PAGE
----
RIT President David Munson said the campus now is as lively as he’s ever seen it, with students enjoying activities, this weekend’s Brick City Homecoming and Family Weekend, and construction projects at full speed.
“There is a lot of pent-up energy and a lot of people working hard, but having a good time as well,” he said Wednesday in his latest “Ask Munson” series on WITR-FM (89.7).
Munson commented on the pandemic by noting that wastewater monitoring continues, as does weekly testing for all unvaccinated students and employees, resulting in one or two positive cases each day in each group.
“Those sound like numbers that may mount up, but we have an enormous community here at RIT and we’re actually very proud of our numbers,” Munson said. “We’re staying safe. We’re really proud of our faculty, staff, and especially our students, in how our community has handled the pandemic. I think we’ve run one of the safest campuses in the nation. And this semester, we see we’re able to carry out most of our activities in a pretty normal fashion.”
This week, it was announced all RIT employees, including those working off-campus, are required to have their COVID vaccination(s) before Dec. 8 to continue employment.
“We had been contemplating vaccinations among our faculty and staff and had been going back and forth on that for a variety of reasons, one of which was because we already had a high vaccination rate,” Munson said. “But the federal government has made that decision for us. Because we are a federal contractor, in the form of research funds from the federal government, we must have our employees vaccinated. We don’t have a choice in that matter.”
Although many restrictions have been eased from last year, he said indoor masking in public areas will continue for a while, following advice from the Centers for Disease Control and Prevention.
“I feel like we’ve got things well in hand,” Munson said. “I think the measures we have in place should carry us through the winter.”
Munson said numerous construction projects are progressing well, despite a few supply chain issues and some wet weather.
The largest project, on the Student Hall for Exploration and Development, or SHED, has even more steel girders to be added.
“As big as it looks now, they’re not finished,” Munson said. “It’s going to be really neat to see them put the skin on the building. What’s not visible is what’s happening inside the old Wallace Library. Inside, it’s basically been gutted, you would not recognize anything in there. It’s going to have higher ceilings when it’s finished, there are going to be huge, multiple openings on every floor, and it’s going to be a pretty seamless complex once it’s finished.”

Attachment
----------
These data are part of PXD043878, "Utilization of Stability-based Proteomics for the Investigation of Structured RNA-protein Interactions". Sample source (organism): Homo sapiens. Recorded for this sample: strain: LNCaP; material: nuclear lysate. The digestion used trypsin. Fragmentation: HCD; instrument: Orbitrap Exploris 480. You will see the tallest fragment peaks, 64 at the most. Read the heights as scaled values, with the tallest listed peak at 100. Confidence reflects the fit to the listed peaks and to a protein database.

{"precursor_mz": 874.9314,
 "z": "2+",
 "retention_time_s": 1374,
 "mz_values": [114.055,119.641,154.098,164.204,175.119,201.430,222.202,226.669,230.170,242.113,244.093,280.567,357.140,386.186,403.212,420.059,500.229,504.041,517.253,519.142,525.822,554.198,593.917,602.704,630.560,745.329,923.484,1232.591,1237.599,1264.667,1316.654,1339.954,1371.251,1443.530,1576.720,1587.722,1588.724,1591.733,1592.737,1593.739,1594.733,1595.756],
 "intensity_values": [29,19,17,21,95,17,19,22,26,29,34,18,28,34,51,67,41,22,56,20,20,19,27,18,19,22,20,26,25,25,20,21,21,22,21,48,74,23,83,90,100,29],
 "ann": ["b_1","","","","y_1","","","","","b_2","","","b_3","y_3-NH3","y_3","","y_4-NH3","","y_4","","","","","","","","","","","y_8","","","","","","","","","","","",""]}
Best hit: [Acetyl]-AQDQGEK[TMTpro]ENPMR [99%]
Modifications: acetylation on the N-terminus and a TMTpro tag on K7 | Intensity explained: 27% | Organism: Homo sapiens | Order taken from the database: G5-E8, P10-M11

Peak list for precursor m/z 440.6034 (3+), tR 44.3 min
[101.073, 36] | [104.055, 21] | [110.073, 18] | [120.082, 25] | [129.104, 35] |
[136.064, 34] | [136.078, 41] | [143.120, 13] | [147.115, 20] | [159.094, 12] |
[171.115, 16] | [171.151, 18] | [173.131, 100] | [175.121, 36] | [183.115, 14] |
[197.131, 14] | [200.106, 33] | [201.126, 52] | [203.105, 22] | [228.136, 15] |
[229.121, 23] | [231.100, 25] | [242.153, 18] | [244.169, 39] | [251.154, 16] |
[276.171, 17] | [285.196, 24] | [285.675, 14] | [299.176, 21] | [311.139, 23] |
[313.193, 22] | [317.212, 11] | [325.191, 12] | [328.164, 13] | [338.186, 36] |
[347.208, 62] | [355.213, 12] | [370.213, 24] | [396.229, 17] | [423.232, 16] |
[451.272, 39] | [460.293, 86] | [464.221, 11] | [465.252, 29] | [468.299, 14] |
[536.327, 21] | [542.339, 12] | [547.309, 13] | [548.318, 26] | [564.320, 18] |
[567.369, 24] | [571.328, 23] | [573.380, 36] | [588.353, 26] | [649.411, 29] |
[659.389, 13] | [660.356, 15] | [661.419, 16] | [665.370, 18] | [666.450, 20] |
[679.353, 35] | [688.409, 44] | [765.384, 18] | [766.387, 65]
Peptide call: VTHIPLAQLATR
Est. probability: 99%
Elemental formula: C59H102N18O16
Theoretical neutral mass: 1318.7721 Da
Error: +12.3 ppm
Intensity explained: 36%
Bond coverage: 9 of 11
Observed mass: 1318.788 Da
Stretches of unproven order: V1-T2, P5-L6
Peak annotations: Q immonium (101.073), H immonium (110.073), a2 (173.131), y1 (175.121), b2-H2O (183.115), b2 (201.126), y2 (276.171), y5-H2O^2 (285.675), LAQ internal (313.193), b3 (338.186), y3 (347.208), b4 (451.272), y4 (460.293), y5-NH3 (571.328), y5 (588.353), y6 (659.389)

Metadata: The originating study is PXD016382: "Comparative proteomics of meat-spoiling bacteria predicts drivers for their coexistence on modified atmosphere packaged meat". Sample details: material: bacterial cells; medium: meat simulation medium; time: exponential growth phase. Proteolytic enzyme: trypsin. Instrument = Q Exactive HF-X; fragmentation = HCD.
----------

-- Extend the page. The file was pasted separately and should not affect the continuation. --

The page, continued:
New athletic fields are also taking shape, with a lot of earth moved this summer for a new track north of the loop road, he said. The women’s softball field and a new baseball field, both with artificial turf, are also progressing. And a new stadium has been designed, but fundraising needs to be done before construction begins on that project.
And a ceremonial groundbreaking was recently held for Saunders College of Business. Actual construction begins in the spring, which will approximately double the size of the college. The addition was almost entirely paid for by donors and a state grant.
Spring will also see construction begin on the first phase of the proposed performing arts theater.
Growth is even evident at RIT Dubai, where the Dubai government built a new campus that can accommodate 2,500 students, with an expected addition that will enable 4,000 students to study there.
“It’s completely unbelievable,” Munson said. “The architecture is dramatic. It’s beautiful. Dubai attracts students from a lot of different places including quite a number of students from Henrietta who get to have an experience over there. And they have a wonderful set of students there.”
Asked about plans for new housing, Munson said that is being looked at in a campus master plan, which was relaunched this week with an outside consultant.
“They’ll look out 50 years into the future where buildings will go and land usage, and we’ll see what comes out of that planning process,” he said. Off-campus housing options are expected for upperclassmen, including Innovation Square, the former Xerox tower downtown, where several floors are being renovated for a multi-university complex for student housing.
“RIT as an institution has a strong interest in reintegrating in center city Rochester,” Munson said. “Our students can really benefit a lot with some of the things that happen downtown. And for students wanting to live somewhere off campus, that will be a pretty cool option.”
In other university initiatives, Munson said plans are moving forward on RIT’s Action Plan for Race and Ethnicity. “All that work is underway and I think there are literally hundreds of people involved now working on these projects.”
Munson closed the interview by emphasizing the importance of students taking time to improve their mental health.
“This happens on every campus that has high achievers with a lot of high aspirations. We work hard, we play hard, and people get worn out,” he said. “We’ve got a lot of wellness courses you could sign up for. We can’t work 100 percent of the time as much as we may love our work and our studies. I would just ask everybody in our community to take care of yourself.”
The next “Ask Munson” session on WITR is scheduled for 2 p.m. on Dec. 1.